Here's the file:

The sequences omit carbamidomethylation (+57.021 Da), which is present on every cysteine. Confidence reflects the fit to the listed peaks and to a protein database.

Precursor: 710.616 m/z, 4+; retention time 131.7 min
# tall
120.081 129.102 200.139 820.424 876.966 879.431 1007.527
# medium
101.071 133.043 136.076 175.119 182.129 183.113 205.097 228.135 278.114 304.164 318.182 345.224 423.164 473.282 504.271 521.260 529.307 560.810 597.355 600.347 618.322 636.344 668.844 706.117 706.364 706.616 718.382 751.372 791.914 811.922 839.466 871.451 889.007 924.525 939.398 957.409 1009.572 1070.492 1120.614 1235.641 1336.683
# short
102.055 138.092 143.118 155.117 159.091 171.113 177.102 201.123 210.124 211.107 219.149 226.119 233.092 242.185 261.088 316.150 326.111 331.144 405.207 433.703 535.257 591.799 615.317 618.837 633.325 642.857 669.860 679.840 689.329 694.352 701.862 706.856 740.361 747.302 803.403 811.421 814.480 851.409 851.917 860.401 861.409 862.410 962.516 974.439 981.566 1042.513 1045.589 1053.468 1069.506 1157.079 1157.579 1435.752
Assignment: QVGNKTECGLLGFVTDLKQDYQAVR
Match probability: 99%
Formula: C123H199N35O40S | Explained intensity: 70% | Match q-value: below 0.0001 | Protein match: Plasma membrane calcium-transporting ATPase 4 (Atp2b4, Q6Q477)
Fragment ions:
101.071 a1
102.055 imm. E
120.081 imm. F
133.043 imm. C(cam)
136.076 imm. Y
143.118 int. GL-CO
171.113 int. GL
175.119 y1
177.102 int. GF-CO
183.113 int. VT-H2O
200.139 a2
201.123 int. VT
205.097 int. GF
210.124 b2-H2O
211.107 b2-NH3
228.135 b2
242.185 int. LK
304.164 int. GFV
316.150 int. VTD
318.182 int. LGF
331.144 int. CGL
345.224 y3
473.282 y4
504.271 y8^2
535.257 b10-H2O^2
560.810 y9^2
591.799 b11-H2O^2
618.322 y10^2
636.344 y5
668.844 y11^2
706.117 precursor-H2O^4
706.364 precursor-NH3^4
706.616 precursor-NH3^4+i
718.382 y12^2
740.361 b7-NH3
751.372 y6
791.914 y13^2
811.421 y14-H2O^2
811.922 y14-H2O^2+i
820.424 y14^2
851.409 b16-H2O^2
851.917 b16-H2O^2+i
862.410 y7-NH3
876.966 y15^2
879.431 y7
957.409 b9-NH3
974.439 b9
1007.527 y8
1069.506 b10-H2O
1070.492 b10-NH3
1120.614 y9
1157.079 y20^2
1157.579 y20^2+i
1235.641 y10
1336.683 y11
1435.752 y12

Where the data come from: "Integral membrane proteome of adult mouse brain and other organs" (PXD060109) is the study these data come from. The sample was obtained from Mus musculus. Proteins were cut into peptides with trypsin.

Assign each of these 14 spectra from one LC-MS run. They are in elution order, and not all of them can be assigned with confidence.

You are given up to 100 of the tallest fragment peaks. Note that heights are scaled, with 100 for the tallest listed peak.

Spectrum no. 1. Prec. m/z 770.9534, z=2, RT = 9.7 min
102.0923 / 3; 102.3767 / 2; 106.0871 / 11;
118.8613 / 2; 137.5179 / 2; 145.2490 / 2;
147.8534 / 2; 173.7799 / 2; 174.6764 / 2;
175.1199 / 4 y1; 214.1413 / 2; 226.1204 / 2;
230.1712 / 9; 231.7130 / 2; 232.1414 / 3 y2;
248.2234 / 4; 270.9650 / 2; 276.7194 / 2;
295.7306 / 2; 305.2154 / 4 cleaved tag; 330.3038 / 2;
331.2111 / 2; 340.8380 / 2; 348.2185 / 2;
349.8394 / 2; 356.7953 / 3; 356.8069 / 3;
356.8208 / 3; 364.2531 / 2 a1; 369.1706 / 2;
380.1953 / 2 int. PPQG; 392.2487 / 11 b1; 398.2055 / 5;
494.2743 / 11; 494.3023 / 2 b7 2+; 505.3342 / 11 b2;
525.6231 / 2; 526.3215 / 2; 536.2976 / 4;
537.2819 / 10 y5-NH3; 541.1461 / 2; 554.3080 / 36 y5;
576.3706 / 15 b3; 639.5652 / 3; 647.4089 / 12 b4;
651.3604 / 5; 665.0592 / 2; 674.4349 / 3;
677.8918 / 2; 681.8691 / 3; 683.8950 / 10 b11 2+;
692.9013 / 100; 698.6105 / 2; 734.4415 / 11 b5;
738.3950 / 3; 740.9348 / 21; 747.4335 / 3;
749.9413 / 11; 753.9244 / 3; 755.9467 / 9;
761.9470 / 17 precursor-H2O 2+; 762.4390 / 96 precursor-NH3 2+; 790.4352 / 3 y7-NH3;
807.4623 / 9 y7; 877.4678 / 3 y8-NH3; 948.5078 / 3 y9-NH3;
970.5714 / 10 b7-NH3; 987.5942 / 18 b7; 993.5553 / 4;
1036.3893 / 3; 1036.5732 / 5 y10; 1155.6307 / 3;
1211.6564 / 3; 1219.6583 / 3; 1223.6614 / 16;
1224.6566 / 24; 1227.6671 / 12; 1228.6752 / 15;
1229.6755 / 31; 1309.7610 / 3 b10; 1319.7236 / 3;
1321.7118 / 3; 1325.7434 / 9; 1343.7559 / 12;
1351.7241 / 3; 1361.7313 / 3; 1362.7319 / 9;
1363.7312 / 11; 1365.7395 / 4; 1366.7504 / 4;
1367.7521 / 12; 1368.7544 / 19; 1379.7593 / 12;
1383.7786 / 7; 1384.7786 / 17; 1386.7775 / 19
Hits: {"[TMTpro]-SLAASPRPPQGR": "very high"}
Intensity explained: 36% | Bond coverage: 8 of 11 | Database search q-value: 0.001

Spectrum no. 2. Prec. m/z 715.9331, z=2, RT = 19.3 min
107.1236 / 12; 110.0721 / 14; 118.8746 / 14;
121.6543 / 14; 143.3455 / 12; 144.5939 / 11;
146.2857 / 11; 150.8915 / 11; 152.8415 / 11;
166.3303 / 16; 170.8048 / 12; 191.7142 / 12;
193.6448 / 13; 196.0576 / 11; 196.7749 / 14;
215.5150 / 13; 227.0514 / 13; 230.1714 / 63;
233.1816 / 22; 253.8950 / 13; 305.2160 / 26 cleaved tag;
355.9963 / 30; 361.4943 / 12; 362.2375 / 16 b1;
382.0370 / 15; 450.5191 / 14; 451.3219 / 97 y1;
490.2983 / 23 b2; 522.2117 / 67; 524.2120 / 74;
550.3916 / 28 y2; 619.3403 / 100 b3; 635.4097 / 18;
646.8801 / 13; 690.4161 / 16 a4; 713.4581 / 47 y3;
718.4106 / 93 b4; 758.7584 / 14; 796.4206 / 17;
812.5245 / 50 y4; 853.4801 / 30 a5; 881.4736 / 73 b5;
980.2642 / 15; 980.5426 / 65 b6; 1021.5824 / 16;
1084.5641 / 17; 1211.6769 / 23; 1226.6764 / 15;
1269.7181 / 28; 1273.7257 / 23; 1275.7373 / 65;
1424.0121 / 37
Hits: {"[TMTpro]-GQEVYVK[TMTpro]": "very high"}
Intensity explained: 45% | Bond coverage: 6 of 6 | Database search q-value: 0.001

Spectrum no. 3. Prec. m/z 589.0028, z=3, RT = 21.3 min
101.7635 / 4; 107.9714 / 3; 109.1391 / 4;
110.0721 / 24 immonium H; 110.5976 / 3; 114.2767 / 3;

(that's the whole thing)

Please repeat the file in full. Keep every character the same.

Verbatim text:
The sequences omit carbamidomethylation (+57.021 Da), which is present on every cysteine. Confidence reflects the fit to the listed peaks and to a protein database.

Precursor: 710.616 m/z, 4+; retention time 131.7 min
# tall
120.081 129.102 200.139 820.424 876.966 879.431 1007.527
# medium
101.071 133.043 136.076 175.119 182.129 183.113 205.097 228.135 278.114 304.164 318.182 345.224 423.164 473.282 504.271 521.260 529.307 560.810 597.355 600.347 618.322 636.344 668.844 706.117 706.364 706.616 718.382 751.372 791.914 811.922 839.466 871.451 889.007 924.525 939.398 957.409 1009.572 1070.492 1120.614 1235.641 1336.683
# short
102.055 138.092 143.118 155.117 159.091 171.113 177.102 201.123 210.124 211.107 219.149 226.119 233.092 242.185 261.088 316.150 326.111 331.144 405.207 433.703 535.257 591.799 615.317 618.837 633.325 642.857 669.860 679.840 689.329 694.352 701.862 706.856 740.361 747.302 803.403 811.421 814.480 851.409 851.917 860.401 861.409 862.410 962.516 974.439 981.566 1042.513 1045.589 1053.468 1069.506 1157.079 1157.579 1435.752
Assignment: QVGNKTECGLLGFVTDLKQDYQAVR
Match probability: 99%
Formula: C123H199N35O40S | Explained intensity: 70% | Match q-value: below 0.0001 | Protein match: Plasma membrane calcium-transporting ATPase 4 (Atp2b4, Q6Q477)
Fragment ions:
101.071 a1
102.055 imm. E
120.081 imm. F
133.043 imm. C(cam)
136.076 imm. Y
143.118 int. GL-CO
171.113 int. GL
175.119 y1
177.102 int. GF-CO
183.113 int. VT-H2O
200.139 a2
201.123 int. VT
205.097 int. GF
210.124 b2-H2O
211.107 b2-NH3
228.135 b2
242.185 int. LK
304.164 int. GFV
316.150 int. VTD
318.182 int. LGF
331.144 int. CGL
345.224 y3
473.282 y4
504.271 y8^2
535.257 b10-H2O^2
560.810 y9^2
591.799 b11-H2O^2
618.322 y10^2
636.344 y5
668.844 y11^2
706.117 precursor-H2O^4
706.364 precursor-NH3^4
706.616 precursor-NH3^4+i
718.382 y12^2
740.361 b7-NH3
751.372 y6
791.914 y13^2
811.421 y14-H2O^2
811.922 y14-H2O^2+i
820.424 y14^2
851.409 b16-H2O^2
851.917 b16-H2O^2+i
862.410 y7-NH3
876.966 y15^2
879.431 y7
957.409 b9-NH3
974.439 b9
1007.527 y8
1069.506 b10-H2O
1070.492 b10-NH3
1120.614 y9
1157.079 y20^2
1157.579 y20^2+i
1235.641 y10
1336.683 y11
1435.752 y12

Where the data come from: "Integral membrane proteome of adult mouse brain and other organs" (PXD060109) is the study these data come from. The sample was obtained from Mus musculus. Proteins were cut into peptides with trypsin.

Assign each of these 14 spectra from one LC-MS run. They are in elution order, and not all of them can be assigned with confidence.

You are given up to 100 of the tallest fragment peaks. Note that heights are scaled, with 100 for the tallest listed peak.

Spectrum no. 1. Prec. m/z 770.9534, z=2, RT = 9.7 min
102.0923 / 3; 102.3767 / 2; 106.0871 / 11;
118.8613 / 2; 137.5179 / 2; 145.2490 / 2;
147.8534 / 2; 173.7799 / 2; 174.6764 / 2;
175.1199 / 4 y1; 214.1413 / 2; 226.1204 / 2;
230.1712 / 9; 231.7130 / 2; 232.1414 / 3 y2;
248.2234 / 4; 270.9650 / 2; 276.7194 / 2;
295.7306 / 2; 305.2154 / 4 cleaved tag; 330.3038 / 2;
331.2111 / 2; 340.8380 / 2; 348.2185 / 2;
349.8394 / 2; 356.7953 / 3; 356.8069 / 3;
356.8208 / 3; 364.2531 / 2 a1; 369.1706 / 2;
380.1953 / 2 int. PPQG; 392.2487 / 11 b1; 398.2055 / 5;
494.2743 / 11; 494.3023 / 2 b7 2+; 505.3342 / 11 b2;
525.6231 / 2; 526.3215 / 2; 536.2976 / 4;
537.2819 / 10 y5-NH3; 541.1461 / 2; 554.3080 / 36 y5;
576.3706 / 15 b3; 639.5652 / 3; 647.4089 / 12 b4;
651.3604 / 5; 665.0592 / 2; 674.4349 / 3;
677.8918 / 2; 681.8691 / 3; 683.8950 / 10 b11 2+;
692.9013 / 100; 698.6105 / 2; 734.4415 / 11 b5;
738.3950 / 3; 740.9348 / 21; 747.4335 / 3;
749.9413 / 11; 753.9244 / 3; 755.9467 / 9;
761.9470 / 17 precursor-H2O 2+; 762.4390 / 96 precursor-NH3 2+; 790.4352 / 3 y7-NH3;
807.4623 / 9 y7; 877.4678 / 3 y8-NH3; 948.5078 / 3 y9-NH3;
970.5714 / 10 b7-NH3; 987.5942 / 18 b7; 993.5553 / 4;
1036.3893 / 3; 1036.5732 / 5 y10; 1155.6307 / 3;
1211.6564 / 3; 1219.6583 / 3; 1223.6614 / 16;
1224.6566 / 24; 1227.6671 / 12; 1228.6752 / 15;
1229.6755 / 31; 1309.7610 / 3 b10; 1319.7236 / 3;
1321.7118 / 3; 1325.7434 / 9; 1343.7559 / 12;
1351.7241 / 3; 1361.7313 / 3; 1362.7319 / 9;
1363.7312 / 11; 1365.7395 / 4; 1366.7504 / 4;
1367.7521 / 12; 1368.7544 / 19; 1379.7593 / 12;
1383.7786 / 7; 1384.7786 / 17; 1386.7775 / 19
Hits: {"[TMTpro]-SLAASPRPPQGR": "very high"}
Intensity explained: 36% | Bond coverage: 8 of 11 | Database search q-value: 0.001

Spectrum no. 2. Prec. m/z 715.9331, z=2, RT = 19.3 min
107.1236 / 12; 110.0721 / 14; 118.8746 / 14;
121.6543 / 14; 143.3455 / 12; 144.5939 / 11;
146.2857 / 11; 150.8915 / 11; 152.8415 / 11;
166.3303 / 16; 170.8048 / 12; 191.7142 / 12;
193.6448 / 13; 196.0576 / 11; 196.7749 / 14;
215.5150 / 13; 227.0514 / 13; 230.1714 / 63;
233.1816 / 22; 253.8950 / 13; 305.2160 / 26 cleaved tag;
355.9963 / 30; 361.4943 / 12; 362.2375 / 16 b1;
382.0370 / 15; 450.5191 / 14; 451.3219 / 97 y1;
490.2983 / 23 b2; 522.2117 / 67; 524.2120 / 74;
550.3916 / 28 y2; 619.3403 / 100 b3; 635.4097 / 18;
646.8801 / 13; 690.4161 / 16 a4; 713.4581 / 47 y3;
718.4106 / 93 b4; 758.7584 / 14; 796.4206 / 17;
812.5245 / 50 y4; 853.4801 / 30 a5; 881.4736 / 73 b5;
980.2642 / 15; 980.5426 / 65 b6; 1021.5824 / 16;
1084.5641 / 17; 1211.6769 / 23; 1226.6764 / 15;
1269.7181 / 28; 1273.7257 / 23; 1275.7373 / 65;
1424.0121 / 37
Hits: {"[TMTpro]-GQEVYVK[TMTpro]": "very high"}
Intensity explained: 45% | Bond coverage: 6 of 6 | Database search q-value: 0.001

Spectrum no. 3. Prec. m/z 589.0028, z=3, RT = 21.3 min
101.7635 / 4; 107.9714 / 3; 109.1391 / 4;
110.0721 / 24 immonium H; 110.5976 / 3; 114.2767 / 3;